Influence of microvascular sutures on shear strain rate in realistic pulsatile flow

Research output: Contribution to journalArticle

Colleges, School and Institutes

External organisations

  • University of Central Lancashire

Abstract

Arterial thrombus formation is directly related to the mechanical shear experienced by platelets within flow. High shear strain rates (SSRs) and large shear gradients cause platelet activation, aggregation and production of thrombus. This study, for the first time, investigates the influence of pulsatile flow on local haemodynamics within sutured microarterial anastomoses. We measured physiological arterial waveform velocities experimentally using Doppler ultrasound velocimetry, and a representative example was applied to a realistic sutured microarterial geometry. Computational geometries were created using measurements taken from sutured chicken femoral arteries. Arterial SSRs were predicted using computational fluid dynamics (CFD) software, to indicate the potential for platelet activation, deposition and thrombus formation. Predictions of steady and sinusoidal inputs were compared to analyse whether the addition of physiological pulse characteristics affects local intravascular flow characteristics. Simulations were designed to evaluate flow in pristine and hand-sutured microarterial anastomoses, each with a steady-state and sinusoidal pulse component.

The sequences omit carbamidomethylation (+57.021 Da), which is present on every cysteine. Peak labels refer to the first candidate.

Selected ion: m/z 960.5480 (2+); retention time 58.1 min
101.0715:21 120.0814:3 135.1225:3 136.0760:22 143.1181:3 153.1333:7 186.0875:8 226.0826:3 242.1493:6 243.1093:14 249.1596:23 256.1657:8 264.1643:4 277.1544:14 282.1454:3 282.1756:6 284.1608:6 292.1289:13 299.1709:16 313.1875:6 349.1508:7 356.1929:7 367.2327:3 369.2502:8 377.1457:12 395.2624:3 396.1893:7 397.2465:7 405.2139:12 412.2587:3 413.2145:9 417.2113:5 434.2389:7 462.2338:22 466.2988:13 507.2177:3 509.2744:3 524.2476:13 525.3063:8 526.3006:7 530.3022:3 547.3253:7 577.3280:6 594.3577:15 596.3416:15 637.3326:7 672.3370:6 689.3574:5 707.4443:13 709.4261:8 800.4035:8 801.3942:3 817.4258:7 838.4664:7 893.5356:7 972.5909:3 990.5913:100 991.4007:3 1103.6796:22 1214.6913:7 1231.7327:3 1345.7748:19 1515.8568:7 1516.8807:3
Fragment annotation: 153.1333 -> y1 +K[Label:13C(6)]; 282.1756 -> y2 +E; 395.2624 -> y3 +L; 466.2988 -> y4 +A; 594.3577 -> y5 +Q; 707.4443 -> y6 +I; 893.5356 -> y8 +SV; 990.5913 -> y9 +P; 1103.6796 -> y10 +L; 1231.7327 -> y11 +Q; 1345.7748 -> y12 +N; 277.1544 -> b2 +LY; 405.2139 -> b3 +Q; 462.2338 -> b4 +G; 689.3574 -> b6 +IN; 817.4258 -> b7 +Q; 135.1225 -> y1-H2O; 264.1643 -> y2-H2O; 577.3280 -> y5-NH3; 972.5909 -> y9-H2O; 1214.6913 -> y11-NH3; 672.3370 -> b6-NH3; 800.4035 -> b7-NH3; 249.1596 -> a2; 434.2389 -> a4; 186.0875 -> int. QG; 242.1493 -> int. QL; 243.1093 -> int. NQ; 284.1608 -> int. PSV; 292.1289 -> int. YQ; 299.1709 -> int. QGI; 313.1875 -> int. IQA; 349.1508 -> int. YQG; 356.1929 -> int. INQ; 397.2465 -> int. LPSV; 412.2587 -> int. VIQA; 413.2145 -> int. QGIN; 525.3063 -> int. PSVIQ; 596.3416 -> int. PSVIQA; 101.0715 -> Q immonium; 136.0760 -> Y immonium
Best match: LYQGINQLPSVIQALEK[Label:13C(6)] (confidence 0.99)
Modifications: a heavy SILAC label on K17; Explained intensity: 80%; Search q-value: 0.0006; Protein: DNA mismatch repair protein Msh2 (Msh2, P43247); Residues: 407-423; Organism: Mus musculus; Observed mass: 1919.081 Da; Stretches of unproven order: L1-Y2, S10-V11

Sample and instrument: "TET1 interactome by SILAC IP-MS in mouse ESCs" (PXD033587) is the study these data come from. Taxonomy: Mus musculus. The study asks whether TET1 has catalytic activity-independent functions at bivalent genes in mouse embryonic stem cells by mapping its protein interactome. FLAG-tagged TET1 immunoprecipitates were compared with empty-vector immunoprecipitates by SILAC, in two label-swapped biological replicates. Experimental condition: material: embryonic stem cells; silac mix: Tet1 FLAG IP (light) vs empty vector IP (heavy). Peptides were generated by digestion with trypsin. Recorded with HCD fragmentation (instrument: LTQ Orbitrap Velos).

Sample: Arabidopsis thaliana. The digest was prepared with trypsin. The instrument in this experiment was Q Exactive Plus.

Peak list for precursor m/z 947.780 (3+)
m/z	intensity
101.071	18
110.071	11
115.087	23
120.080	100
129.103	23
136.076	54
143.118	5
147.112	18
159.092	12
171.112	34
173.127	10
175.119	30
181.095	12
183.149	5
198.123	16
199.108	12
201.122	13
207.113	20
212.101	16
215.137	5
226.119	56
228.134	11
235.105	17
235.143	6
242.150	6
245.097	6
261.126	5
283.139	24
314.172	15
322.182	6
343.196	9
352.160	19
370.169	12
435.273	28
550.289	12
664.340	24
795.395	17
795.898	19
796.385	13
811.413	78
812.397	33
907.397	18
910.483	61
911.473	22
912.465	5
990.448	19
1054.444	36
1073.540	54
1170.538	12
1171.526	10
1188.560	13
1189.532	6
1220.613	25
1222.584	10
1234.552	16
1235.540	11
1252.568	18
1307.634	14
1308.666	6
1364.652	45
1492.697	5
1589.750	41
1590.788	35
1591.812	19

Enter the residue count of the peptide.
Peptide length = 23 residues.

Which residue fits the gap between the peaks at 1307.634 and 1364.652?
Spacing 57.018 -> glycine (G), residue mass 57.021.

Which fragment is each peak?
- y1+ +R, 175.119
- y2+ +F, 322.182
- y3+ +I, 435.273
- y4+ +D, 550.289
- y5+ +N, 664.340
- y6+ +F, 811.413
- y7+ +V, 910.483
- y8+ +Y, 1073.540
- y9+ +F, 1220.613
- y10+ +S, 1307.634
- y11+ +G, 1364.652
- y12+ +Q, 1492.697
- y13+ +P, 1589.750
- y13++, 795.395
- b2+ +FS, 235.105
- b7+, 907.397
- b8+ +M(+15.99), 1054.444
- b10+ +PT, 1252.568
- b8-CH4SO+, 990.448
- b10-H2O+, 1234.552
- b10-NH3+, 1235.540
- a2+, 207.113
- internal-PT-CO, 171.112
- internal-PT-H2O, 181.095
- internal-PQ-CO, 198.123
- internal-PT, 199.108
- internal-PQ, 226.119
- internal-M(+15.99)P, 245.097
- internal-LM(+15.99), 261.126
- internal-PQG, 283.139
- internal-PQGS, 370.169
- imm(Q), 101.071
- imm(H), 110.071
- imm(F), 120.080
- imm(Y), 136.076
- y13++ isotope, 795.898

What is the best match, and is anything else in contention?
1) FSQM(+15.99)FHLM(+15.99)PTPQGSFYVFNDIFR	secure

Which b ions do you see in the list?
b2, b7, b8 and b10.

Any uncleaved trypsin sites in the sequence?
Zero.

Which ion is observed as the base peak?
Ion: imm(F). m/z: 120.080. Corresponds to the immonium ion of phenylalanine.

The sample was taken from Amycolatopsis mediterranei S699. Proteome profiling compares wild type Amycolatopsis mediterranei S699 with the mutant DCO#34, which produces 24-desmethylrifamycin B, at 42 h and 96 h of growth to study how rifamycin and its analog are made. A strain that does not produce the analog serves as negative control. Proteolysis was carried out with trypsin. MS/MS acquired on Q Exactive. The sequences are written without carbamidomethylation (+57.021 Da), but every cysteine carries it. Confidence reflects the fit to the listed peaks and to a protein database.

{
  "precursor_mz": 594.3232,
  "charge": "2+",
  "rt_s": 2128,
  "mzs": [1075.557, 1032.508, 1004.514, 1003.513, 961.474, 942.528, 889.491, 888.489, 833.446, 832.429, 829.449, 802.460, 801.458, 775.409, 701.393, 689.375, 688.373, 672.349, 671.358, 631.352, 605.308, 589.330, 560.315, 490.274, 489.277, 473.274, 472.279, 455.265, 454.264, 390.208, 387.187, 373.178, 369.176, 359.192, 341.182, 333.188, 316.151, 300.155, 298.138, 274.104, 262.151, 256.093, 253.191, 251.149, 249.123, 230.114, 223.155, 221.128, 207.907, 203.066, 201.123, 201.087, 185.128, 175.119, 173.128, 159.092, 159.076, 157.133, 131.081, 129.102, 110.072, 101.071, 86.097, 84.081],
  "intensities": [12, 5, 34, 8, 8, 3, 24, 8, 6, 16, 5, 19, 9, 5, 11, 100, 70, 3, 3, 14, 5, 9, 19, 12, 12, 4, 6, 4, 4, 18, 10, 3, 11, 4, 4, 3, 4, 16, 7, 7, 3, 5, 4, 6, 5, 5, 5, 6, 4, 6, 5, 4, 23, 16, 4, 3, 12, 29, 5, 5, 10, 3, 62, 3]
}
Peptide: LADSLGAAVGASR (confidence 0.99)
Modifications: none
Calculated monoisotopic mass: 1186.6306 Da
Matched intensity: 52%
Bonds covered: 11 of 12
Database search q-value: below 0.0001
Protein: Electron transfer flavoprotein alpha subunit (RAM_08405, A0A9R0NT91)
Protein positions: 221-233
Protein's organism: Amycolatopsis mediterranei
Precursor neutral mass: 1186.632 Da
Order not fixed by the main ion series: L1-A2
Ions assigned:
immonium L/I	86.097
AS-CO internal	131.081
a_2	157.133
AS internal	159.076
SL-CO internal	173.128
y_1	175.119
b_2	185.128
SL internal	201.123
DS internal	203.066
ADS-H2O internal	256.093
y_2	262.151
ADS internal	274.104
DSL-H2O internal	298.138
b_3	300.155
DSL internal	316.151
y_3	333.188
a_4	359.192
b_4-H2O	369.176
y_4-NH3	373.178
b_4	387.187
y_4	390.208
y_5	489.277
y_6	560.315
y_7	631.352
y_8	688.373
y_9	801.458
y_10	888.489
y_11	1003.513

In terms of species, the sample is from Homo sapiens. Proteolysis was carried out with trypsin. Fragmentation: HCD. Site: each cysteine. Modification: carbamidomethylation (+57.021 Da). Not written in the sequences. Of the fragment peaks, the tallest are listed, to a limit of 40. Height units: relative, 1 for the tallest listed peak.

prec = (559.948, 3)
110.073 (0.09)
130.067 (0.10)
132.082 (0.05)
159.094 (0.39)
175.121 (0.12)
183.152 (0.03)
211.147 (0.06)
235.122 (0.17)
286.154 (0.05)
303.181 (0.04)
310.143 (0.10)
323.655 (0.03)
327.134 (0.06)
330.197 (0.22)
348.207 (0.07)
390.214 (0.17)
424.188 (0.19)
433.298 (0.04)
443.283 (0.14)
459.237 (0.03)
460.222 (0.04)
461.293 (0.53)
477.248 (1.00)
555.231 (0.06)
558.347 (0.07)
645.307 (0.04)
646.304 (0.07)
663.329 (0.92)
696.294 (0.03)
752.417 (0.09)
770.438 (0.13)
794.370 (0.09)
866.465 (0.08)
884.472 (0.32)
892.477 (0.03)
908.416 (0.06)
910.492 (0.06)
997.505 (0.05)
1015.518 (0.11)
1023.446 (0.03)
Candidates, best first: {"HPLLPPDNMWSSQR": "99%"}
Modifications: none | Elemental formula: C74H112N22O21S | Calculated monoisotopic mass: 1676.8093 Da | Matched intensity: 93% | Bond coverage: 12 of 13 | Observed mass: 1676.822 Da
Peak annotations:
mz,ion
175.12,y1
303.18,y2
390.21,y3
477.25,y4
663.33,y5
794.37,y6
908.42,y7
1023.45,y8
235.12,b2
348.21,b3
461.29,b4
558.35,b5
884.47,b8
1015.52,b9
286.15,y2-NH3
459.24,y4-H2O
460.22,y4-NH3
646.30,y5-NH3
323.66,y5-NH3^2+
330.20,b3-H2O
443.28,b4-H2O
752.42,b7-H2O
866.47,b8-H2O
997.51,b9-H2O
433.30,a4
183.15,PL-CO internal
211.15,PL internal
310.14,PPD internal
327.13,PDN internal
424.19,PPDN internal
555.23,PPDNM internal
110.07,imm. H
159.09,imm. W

The presence of sutures increased SSRmax in the anastomotic region by factors of 2.1 and 2.3 in steady-state and pulsatile flows respectively, when compared to a pristine vessel. SSR values seen in these simulations are analogous to the presence of moderate arterial stenosis.

Steady-state simulations, driven by a constant inflow velocity equal to the peak systolic velocity (PSV) of the measured pulsatile flow, underestimated SSRs by ∼ 9% in pristine, and ∼ 19% in sutured vessels compared with a realistic pulse. Sinusoidal flows, with equivalent frequency and amplitude to a measured arterial waveform, represent a slight improvement on steady-state simulations, but still SSRs are underestimated by 1–2%. We recommend using a measured arterial waveform, of the form presented here, for simulating pulsatile flows in vessels of this nature.

Under realistic pulsatile flow, shear gradients across microvascular sutures are high, of the order ∼ 7.9 × 106 m−1 s−1, which may also be associated with activation of platelets and formation of aggregates.

Details

Original languageEnglish
Pages (from-to)69-81
Number of pages13
JournalMicrovascular Research
Volume118
Early online date6 Mar 2018
Publication statusPublished - 1 Jul 2018

Keywords

  • Pulsatile, Microvascular, Anastomosis, Sutures, Computational Fluid Dynamics (CFD), Shear strain rate